Anthropocentrism vs. Nonanthropocentrism: Why Should We Care?

Environmental Values 16 (May):169-186 (2007)
Katie McShane
Colorado State University
Many recent critical discussions of anthropocentrism have focused on Bryan Norton's 'convergence hypothesis': the claim that both anthropocentric and nonanthropocentric ethics will recommend the same environmentally responsible behaviours and policies. I argue that even if we grant the truth of Norton's convergence hypothesis, there are still good reasons to worry about anthropocentric ethics. Ethics legitimately raises questions about how to feel, not just about which actions to take or which policies to adopt. From the point of view of norms for feeling, anthropocentrism has very different practical implications from nonanthropocentrism; it undermines some of the common attitudes - love, respect, awe - that people think it appropriate to take toward the natural world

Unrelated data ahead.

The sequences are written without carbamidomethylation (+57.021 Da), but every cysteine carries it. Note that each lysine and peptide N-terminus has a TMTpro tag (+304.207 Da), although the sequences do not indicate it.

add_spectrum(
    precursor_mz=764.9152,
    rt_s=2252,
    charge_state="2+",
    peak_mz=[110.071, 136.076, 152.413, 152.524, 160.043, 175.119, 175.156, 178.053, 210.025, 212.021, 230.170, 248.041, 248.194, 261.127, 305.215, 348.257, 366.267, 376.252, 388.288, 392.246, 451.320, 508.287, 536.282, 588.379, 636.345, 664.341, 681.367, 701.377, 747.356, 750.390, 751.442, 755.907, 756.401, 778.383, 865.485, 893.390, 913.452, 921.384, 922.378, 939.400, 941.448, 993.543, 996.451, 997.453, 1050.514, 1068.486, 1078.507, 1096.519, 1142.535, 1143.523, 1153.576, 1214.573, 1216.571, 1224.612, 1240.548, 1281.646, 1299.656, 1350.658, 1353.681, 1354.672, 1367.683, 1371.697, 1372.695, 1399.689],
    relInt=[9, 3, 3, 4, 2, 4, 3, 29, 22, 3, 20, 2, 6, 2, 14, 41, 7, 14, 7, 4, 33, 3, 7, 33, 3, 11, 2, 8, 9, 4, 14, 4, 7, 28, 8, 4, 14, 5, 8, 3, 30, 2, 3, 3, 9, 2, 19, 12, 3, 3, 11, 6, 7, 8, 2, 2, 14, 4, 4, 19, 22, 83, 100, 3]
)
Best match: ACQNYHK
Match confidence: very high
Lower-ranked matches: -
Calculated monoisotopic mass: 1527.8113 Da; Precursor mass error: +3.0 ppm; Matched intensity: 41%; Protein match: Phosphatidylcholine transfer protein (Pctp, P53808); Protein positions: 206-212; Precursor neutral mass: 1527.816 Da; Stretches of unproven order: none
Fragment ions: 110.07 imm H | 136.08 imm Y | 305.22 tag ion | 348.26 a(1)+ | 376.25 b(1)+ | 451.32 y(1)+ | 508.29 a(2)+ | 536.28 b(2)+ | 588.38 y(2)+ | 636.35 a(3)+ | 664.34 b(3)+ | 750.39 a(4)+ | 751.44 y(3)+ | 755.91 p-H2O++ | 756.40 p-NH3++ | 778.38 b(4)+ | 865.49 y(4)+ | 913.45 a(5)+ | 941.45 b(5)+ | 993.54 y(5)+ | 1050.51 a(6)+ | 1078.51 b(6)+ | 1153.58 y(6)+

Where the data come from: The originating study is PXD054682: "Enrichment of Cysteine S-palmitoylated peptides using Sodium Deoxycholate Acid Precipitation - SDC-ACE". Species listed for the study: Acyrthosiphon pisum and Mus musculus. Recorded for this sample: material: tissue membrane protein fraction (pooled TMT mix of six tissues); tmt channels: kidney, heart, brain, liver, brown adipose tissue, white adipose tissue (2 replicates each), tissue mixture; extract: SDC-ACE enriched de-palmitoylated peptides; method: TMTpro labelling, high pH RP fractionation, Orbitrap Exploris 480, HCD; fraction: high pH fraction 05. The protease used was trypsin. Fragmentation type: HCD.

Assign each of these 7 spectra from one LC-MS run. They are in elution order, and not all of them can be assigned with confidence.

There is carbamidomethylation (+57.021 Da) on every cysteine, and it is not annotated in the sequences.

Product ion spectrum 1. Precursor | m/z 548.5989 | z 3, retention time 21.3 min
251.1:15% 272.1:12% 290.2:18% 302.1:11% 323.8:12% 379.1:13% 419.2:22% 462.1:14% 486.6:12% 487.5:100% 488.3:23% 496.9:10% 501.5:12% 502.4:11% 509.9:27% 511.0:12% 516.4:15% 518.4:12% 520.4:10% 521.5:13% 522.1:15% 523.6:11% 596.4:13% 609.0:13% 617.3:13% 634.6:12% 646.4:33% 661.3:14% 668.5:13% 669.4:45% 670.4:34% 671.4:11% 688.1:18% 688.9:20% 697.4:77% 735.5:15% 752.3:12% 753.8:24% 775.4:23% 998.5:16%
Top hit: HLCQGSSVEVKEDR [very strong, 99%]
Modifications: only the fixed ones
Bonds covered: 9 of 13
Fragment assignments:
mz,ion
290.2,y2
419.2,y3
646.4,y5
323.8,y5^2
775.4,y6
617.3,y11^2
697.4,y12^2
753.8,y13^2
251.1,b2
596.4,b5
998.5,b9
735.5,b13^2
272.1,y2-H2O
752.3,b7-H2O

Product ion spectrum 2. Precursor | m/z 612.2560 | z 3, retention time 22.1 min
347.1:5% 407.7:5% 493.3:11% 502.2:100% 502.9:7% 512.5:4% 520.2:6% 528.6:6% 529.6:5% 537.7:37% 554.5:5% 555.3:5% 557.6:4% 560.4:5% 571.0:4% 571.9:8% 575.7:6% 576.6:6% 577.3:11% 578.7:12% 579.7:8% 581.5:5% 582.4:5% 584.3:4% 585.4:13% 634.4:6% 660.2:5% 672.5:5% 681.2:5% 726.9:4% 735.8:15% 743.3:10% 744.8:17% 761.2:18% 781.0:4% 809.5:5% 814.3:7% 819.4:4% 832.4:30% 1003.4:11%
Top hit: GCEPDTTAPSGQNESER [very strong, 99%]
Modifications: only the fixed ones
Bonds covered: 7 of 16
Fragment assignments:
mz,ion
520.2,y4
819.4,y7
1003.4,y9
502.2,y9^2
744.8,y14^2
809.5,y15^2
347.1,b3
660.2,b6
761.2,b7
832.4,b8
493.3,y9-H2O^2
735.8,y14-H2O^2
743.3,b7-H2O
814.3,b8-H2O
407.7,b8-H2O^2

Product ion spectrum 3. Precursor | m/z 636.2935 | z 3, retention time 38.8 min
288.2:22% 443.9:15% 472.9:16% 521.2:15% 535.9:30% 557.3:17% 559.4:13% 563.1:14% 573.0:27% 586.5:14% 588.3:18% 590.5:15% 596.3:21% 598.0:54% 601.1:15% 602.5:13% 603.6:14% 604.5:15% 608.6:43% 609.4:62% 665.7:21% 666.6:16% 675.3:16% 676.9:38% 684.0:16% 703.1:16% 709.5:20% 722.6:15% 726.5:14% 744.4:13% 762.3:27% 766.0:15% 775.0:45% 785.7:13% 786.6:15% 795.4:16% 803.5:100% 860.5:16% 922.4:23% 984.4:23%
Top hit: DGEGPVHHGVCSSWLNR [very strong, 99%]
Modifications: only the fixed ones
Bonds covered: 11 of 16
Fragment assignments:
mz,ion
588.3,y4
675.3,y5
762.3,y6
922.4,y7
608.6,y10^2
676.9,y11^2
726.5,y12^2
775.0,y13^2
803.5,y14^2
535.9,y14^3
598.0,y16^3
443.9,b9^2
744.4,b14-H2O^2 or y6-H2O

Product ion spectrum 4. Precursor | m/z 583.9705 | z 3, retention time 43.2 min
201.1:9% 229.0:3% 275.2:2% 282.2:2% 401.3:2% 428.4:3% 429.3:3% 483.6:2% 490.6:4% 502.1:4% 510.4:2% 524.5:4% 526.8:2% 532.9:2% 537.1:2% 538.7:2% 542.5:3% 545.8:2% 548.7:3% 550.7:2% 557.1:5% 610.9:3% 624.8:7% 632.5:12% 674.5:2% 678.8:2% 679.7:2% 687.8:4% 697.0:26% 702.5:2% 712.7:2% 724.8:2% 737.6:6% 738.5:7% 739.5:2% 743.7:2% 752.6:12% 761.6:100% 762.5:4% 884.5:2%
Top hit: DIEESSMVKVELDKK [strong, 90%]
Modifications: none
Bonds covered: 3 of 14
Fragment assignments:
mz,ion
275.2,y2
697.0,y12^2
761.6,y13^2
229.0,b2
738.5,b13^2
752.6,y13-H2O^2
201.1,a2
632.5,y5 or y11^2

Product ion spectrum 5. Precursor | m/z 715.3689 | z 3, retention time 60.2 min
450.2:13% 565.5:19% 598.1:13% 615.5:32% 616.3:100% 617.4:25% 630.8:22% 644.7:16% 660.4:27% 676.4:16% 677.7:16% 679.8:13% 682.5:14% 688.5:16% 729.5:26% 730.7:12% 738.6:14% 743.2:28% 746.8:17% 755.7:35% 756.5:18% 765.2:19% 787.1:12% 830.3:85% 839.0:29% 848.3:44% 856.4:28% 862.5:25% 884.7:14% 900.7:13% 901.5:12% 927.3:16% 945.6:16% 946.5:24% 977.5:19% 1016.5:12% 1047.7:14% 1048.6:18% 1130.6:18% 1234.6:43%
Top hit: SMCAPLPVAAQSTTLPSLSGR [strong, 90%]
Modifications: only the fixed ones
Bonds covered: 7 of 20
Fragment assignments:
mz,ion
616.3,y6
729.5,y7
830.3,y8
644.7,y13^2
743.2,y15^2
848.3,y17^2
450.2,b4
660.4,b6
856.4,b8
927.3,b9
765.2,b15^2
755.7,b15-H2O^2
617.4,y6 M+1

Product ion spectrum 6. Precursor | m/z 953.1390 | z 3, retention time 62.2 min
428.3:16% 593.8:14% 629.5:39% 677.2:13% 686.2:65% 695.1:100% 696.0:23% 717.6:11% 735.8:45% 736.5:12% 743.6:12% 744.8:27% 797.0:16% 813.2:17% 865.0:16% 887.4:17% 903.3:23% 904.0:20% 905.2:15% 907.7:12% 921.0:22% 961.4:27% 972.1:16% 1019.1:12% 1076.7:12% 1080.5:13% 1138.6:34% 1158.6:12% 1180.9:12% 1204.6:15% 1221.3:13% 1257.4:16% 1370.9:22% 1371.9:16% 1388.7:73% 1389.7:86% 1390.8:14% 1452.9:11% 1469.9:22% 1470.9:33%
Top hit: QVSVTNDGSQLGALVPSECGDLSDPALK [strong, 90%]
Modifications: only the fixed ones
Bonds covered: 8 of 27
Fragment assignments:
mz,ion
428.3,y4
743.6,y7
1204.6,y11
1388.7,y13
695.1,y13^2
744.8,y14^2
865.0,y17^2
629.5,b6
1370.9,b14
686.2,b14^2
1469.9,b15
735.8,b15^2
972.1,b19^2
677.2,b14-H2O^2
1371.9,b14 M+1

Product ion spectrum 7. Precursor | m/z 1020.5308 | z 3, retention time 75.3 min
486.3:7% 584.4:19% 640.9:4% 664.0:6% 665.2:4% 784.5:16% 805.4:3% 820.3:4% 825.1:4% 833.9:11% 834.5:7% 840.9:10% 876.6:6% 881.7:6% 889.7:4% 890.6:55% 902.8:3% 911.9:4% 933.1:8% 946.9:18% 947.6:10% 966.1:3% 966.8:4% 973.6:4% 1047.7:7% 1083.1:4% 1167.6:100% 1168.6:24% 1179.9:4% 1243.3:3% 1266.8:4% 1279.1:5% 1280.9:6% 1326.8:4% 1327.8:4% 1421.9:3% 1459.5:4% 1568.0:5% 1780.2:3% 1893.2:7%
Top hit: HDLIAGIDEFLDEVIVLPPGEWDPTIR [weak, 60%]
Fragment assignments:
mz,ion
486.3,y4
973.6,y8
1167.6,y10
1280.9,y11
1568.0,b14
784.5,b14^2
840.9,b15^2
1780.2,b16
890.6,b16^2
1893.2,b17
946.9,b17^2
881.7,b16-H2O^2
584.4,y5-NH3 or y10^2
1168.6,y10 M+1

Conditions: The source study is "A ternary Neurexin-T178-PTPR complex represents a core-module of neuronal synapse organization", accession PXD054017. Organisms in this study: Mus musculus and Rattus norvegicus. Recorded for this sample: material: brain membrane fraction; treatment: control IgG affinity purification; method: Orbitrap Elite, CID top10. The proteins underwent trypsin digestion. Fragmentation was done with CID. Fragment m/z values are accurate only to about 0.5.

Keywords value  environment  ethics  anthropocentrism  Bryan Norton
Categories (categorize this paper)
DOI 10.3197/096327107780474555
Edit this record
Mark as duplicate
Export citation
Find it on Scholar
Request removal from index
Revision history

Download options

Our Archive

Upload a copy of this paper     Check publisher's policy     Papers currently archived: 36,003
Through your library

References found in this work BETA

On Virtue Ethics.Rosalind Hursthouse - 1999 - Oxford University Press.

View all 56 references / Add more references

Citations of this work BETA

Anthropocentric Indirect Arguments for Environmental Protection.Kevin C. Elliott - 2014 - Ethics, Policy and Environment 17 (3):243-260.

View all 7 citations / Add more citations

Similar books and articles


Added to PP index

Total downloads
62 ( #105,336 of 2,294,013 )

Recent downloads (6 months)
4 ( #139,383 of 2,294,013 )

How can I increase my downloads?

Monthly downloads

My notes

Sign in to use this feature